- Associated Press - Friday, May 1, 2015

BOISE, Idaho (AP) - Following reports that Idaho’s U.S. senators had narrowed a search for a federal judicial appointment down to four men, the senators insist that they are interviewing both men and women.

“We both have legal backgrounds and are vetting the candidates appropriately to make the best recommendation for Idaho,” Sen. Mike Crapo said in a statement, The Spokesman-Review newspaper in Spokane, Washington, reported (https://bit.ly/1GNxidn ) in a story on Friday.

On Tuesday, the newspaper reported that Crapo and fellow Republican Sen. Jim Risch were only interviewing four men despite applications from at least five prominent female attorneys, including the state’s U.S. attorney and a U.S. magistrate.

“I think it’s silly to think that simply because they are members of the profession from which a judge will be chosen, they have some keener insight than the collective membership of the bar,” said former U.S. Attorney for Idaho Betty Richardson. “The fact that they have been less than transparent and seemingly very insular is a real disappointment.”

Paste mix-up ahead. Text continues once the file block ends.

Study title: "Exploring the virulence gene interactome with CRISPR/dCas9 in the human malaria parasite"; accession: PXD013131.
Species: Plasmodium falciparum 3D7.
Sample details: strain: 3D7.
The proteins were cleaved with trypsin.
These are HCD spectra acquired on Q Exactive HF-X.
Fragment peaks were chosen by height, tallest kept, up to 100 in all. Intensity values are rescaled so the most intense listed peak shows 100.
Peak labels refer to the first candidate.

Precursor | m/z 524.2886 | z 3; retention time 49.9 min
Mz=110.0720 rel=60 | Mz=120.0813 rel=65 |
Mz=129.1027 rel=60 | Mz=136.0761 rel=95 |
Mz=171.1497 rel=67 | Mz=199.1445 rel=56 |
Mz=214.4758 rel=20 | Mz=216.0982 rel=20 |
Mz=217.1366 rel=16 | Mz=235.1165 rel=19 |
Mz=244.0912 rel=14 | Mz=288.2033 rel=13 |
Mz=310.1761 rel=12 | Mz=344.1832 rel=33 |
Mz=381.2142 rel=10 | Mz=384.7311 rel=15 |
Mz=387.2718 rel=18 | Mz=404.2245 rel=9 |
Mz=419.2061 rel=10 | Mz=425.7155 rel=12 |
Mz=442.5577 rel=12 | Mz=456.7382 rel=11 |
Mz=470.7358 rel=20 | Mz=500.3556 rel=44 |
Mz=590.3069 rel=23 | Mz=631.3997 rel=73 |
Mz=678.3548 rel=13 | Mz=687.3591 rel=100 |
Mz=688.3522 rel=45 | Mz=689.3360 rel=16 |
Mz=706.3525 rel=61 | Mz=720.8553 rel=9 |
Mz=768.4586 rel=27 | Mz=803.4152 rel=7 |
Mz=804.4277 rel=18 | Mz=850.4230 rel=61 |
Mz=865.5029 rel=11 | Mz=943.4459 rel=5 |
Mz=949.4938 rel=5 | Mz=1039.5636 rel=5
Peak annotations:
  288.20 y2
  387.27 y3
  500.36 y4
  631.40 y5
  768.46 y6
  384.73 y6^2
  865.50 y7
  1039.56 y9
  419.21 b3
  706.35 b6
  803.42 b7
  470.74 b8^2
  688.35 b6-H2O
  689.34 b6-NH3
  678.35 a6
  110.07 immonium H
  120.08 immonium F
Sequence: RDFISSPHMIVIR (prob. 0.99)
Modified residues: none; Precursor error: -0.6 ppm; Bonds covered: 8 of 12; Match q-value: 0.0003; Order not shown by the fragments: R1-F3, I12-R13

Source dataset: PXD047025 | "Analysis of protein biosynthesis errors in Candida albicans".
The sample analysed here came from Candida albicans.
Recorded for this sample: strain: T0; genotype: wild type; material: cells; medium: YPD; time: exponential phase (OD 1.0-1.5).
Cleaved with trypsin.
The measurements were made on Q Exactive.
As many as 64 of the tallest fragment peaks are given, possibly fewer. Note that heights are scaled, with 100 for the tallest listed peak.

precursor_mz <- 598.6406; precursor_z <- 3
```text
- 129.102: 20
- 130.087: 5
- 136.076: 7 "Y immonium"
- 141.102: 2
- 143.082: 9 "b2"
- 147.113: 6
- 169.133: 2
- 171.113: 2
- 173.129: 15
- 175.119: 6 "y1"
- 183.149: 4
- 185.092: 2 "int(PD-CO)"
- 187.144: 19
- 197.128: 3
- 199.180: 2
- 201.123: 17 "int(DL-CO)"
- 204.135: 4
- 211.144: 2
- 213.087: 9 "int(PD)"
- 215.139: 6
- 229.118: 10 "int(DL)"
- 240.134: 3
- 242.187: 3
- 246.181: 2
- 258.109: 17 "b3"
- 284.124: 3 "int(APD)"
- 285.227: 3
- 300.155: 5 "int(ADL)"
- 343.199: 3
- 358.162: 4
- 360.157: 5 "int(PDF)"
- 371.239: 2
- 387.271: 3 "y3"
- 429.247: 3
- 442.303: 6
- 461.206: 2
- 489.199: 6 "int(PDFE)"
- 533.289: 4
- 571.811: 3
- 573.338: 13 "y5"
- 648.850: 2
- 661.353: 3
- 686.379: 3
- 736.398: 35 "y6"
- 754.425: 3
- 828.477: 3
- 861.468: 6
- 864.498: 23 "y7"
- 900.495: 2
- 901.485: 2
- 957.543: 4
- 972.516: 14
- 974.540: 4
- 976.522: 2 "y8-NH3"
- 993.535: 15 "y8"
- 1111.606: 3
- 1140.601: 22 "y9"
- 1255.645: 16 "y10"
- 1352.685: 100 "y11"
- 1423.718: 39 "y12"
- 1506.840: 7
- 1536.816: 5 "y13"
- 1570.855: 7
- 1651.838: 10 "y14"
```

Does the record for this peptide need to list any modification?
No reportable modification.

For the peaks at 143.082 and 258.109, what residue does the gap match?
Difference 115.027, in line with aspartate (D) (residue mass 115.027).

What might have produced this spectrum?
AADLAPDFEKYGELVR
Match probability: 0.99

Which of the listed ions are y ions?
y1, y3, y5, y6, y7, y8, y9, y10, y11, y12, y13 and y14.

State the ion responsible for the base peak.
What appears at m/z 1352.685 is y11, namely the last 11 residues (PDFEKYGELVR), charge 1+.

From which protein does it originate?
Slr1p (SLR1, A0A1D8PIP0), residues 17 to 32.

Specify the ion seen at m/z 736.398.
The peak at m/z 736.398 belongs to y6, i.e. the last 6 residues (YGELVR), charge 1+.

In 1995, then Sens. Larry Craig and Dirk Kempthorne, both Republicans, created a bipartisan commission that included five Democrats and four Republicans to consider 38 candidates. The commission selected then state 6th District Judge B. Lynn Winmill, who was nominated by President Bill Clinton and confirmed by the U.S. Senate in late 1995.

University of Richmond law professor Carl Tobias tracks federal judicial nominations and said he is disappointed in the senators’ lack of transparency. “I think it is helpful that the senators are lawyers, but the people who know best about who would be the finest federal judge are the federal court practitioners,” he said.

Peg Dougherty, a Boise attorney and co-chair of the Judicial Recruitment Committee for Idaho Women Lawyers, noted that Crapo and Risch aren’t practicing attorneys.

“I also am concerned about their distance to Idaho,” Dougherty said. “They live and work inside the Beltway. So I’m concerned about their understanding of the people who are actively participating in the Idaho bar, and their ability to select the best candidate from Idaho practitioners.”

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Information from: The Spokesman-Review, https://www.spokesman.com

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